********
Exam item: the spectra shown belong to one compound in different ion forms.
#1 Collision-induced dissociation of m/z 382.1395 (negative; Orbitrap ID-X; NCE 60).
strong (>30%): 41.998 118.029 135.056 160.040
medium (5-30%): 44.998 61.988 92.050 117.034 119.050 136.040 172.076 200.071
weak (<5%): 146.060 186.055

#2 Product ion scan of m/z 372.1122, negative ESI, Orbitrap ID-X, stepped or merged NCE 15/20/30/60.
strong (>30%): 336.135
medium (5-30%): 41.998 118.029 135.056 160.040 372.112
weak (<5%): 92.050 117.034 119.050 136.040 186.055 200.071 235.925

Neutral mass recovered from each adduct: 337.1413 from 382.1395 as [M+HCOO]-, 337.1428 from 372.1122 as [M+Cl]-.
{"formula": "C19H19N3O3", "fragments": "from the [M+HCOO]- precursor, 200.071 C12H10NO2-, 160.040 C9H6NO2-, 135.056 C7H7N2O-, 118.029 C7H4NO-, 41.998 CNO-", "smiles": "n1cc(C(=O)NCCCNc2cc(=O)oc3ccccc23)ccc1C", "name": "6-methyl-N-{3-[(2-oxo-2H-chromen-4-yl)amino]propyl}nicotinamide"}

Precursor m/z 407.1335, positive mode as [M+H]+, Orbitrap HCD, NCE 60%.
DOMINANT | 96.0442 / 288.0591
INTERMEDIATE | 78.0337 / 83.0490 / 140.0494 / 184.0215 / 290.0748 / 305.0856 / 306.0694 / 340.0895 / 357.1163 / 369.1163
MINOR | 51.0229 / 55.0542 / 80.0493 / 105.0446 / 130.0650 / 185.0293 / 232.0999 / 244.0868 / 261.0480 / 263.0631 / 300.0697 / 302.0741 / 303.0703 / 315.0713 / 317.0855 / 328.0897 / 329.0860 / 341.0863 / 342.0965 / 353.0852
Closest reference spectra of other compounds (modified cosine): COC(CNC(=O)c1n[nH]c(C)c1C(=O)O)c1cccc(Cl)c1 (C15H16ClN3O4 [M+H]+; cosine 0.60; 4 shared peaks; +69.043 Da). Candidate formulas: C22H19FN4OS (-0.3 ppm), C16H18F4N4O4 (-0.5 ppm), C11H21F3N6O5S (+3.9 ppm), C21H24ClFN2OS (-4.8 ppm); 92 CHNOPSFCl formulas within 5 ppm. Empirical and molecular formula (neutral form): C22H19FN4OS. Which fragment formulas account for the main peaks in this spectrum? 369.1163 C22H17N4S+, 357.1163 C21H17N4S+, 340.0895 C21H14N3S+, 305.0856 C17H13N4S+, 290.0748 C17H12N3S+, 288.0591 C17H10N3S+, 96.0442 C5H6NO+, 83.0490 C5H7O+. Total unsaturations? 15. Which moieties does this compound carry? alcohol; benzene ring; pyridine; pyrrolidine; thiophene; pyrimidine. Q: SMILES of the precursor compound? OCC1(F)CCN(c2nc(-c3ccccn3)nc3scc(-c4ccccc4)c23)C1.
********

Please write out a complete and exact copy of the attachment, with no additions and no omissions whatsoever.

Exam item: the spectra shown belong to one compound in different ion forms.
#1 Collision-induced dissociation of m/z 382.1395 (negative; Orbitrap ID-X; NCE 60).
strong (>30%): 41.998 118.029 135.056 160.040
medium (5-30%): 44.998 61.988 92.050 117.034 119.050 136.040 172.076 200.071
weak (<5%): 146.060 186.055

#2 Product ion scan of m/z 372.1122, negative ESI, Orbitrap ID-X, stepped or merged NCE 15/20/30/60.
strong (>30%): 336.135
medium (5-30%): 41.998 118.029 135.056 160.040 372.112
weak (<5%): 92.050 117.034 119.050 136.040 186.055 200.071 235.925

Neutral mass recovered from each adduct: 337.1413 from 382.1395 as [M+HCOO]-, 337.1428 from 372.1122 as [M+Cl]-.
{"formula": "C19H19N3O3", "fragments": "from the [M+HCOO]- precursor, 200.071 C12H10NO2-, 160.040 C9H6NO2-, 135.056 C7H7N2O-, 118.029 C7H4NO-, 41.998 CNO-", "smiles": "n1cc(C(=O)NCCCNc2cc(=O)oc3ccccc23)ccc1C", "name": "6-methyl-N-{3-[(2-oxo-2H-chromen-4-yl)amino]propyl}nicotinamide"}

Precursor m/z 407.1335, positive mode as [M+H]+, Orbitrap HCD, NCE 60%.
DOMINANT | 96.0442 / 288.0591
INTERMEDIATE | 78.0337 / 83.0490 / 140.0494 / 184.0215 / 290.0748 / 305.0856 / 306.0694 / 340.0895 / 357.1163 / 369.1163
MINOR | 51.0229 / 55.0542 / 80.0493 / 105.0446 / 130.0650 / 185.0293 / 232.0999 / 244.0868 / 261.0480 / 263.0631 / 300.0697 / 302.0741 / 303.0703 / 315.0713 / 317.0855 / 328.0897 / 329.0860 / 341.0863 / 342.0965 / 353.0852
Closest reference spectra of other compounds (modified cosine): COC(CNC(=O)c1n[nH]c(C)c1C(=O)O)c1cccc(Cl)c1 (C15H16ClN3O4 [M+H]+; cosine 0.60; 4 shared peaks; +69.043 Da). Candidate formulas: C22H19FN4OS (-0.3 ppm), C16H18F4N4O4 (-0.5 ppm), C11H21F3N6O5S (+3.9 ppm), C21H24ClFN2OS (-4.8 ppm); 92 CHNOPSFCl formulas within 5 ppm. Empirical and molecular formula (neutral form): C22H19FN4OS. Which fragment formulas account for the main peaks in this spectrum? 369.1163 C22H17N4S+, 357.1163 C21H17N4S+, 340.0895 C21H14N3S+, 305.0856 C17H13N4S+, 290.0748 C17H12N3S+, 288.0591 C17H10N3S+, 96.0442 C5H6NO+, 83.0490 C5H7O+. Total unsaturations? 15. Which moieties does this compound carry? alcohol; benzene ring; pyridine; pyrrolidine; thiophene; pyrimidine. Q: SMILES of the precursor compound? OCC1(F)CCN(c2nc(-c3ccccn3)nc3scc(-c4ccccc4)c23)C1.